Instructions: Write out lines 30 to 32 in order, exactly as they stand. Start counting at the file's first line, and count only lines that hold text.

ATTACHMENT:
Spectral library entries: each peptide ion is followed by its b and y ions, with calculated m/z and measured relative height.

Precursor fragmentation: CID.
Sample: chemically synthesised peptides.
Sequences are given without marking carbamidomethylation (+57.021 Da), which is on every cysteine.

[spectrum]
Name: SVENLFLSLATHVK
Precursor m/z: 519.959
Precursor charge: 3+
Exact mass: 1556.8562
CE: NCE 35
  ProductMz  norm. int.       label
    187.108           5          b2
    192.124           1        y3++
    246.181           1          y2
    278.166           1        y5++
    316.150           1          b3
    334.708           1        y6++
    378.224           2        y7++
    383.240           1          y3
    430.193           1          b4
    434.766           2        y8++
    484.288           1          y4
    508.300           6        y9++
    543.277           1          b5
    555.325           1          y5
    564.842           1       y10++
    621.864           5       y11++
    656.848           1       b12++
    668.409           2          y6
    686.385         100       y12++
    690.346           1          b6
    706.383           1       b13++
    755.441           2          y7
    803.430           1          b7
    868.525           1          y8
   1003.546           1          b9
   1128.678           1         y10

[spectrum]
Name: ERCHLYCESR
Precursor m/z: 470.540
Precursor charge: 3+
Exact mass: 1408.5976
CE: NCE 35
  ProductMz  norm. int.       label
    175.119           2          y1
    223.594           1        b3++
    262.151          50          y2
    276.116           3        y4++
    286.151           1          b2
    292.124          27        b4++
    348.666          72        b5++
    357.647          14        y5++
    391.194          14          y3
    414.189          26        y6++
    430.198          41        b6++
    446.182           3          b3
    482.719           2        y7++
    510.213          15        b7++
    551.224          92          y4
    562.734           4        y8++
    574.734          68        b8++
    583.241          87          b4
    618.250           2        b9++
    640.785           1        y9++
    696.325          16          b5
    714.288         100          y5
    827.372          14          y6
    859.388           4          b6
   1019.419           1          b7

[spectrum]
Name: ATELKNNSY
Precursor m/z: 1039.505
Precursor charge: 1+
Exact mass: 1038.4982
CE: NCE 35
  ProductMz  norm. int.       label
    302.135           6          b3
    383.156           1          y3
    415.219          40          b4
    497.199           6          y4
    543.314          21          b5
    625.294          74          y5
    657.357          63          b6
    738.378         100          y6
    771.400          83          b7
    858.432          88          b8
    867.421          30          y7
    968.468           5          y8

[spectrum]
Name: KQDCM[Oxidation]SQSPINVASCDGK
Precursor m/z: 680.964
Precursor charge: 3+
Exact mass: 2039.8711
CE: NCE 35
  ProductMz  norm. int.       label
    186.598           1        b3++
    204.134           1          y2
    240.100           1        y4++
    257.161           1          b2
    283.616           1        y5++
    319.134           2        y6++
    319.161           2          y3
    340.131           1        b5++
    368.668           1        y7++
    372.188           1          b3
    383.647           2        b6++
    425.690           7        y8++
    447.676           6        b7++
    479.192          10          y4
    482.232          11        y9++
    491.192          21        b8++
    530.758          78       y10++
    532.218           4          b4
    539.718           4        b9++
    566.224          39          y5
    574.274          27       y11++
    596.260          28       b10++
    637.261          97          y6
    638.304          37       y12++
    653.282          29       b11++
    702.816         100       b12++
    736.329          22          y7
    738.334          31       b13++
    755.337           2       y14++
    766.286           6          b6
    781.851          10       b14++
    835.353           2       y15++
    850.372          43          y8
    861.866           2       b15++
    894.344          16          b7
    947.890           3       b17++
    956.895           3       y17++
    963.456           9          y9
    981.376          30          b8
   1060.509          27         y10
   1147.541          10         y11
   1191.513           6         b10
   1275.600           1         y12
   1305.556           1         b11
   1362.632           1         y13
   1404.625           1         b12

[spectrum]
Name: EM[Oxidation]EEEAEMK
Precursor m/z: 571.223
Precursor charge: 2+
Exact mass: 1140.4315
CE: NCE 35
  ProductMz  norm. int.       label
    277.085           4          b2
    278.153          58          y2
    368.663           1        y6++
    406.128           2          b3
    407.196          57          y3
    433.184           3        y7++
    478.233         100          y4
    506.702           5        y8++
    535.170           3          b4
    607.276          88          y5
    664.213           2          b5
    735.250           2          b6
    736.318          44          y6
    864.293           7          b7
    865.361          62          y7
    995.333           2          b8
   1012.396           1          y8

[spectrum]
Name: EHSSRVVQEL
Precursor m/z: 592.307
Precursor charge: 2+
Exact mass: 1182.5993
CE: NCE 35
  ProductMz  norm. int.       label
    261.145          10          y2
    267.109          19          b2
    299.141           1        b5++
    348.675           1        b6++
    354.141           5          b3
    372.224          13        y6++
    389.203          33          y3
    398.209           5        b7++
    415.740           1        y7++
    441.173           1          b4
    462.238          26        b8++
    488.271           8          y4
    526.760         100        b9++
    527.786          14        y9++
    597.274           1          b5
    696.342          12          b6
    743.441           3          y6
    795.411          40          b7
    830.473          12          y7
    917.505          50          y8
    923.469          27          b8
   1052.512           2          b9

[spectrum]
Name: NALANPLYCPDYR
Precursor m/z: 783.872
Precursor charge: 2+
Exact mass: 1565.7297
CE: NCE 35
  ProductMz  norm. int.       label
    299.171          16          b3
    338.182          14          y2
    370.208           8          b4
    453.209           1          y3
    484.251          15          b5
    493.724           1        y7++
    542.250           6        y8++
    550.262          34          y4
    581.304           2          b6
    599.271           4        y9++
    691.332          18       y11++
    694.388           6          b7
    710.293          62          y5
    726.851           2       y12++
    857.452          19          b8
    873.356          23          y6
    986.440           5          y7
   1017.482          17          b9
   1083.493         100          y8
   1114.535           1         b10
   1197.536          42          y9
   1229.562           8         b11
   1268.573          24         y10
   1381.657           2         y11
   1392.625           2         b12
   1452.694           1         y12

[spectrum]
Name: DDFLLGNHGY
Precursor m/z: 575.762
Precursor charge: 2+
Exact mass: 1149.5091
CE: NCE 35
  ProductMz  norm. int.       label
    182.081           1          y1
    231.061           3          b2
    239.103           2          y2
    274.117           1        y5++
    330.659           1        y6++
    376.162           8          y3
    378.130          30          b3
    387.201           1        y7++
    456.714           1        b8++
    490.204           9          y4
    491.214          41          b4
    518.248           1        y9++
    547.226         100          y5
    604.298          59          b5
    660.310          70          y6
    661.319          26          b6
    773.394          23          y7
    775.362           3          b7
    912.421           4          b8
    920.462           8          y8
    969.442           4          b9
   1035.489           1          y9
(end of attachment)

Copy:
    686.385         100       y12++
    690.346           1          b6
    706.383           1       b13++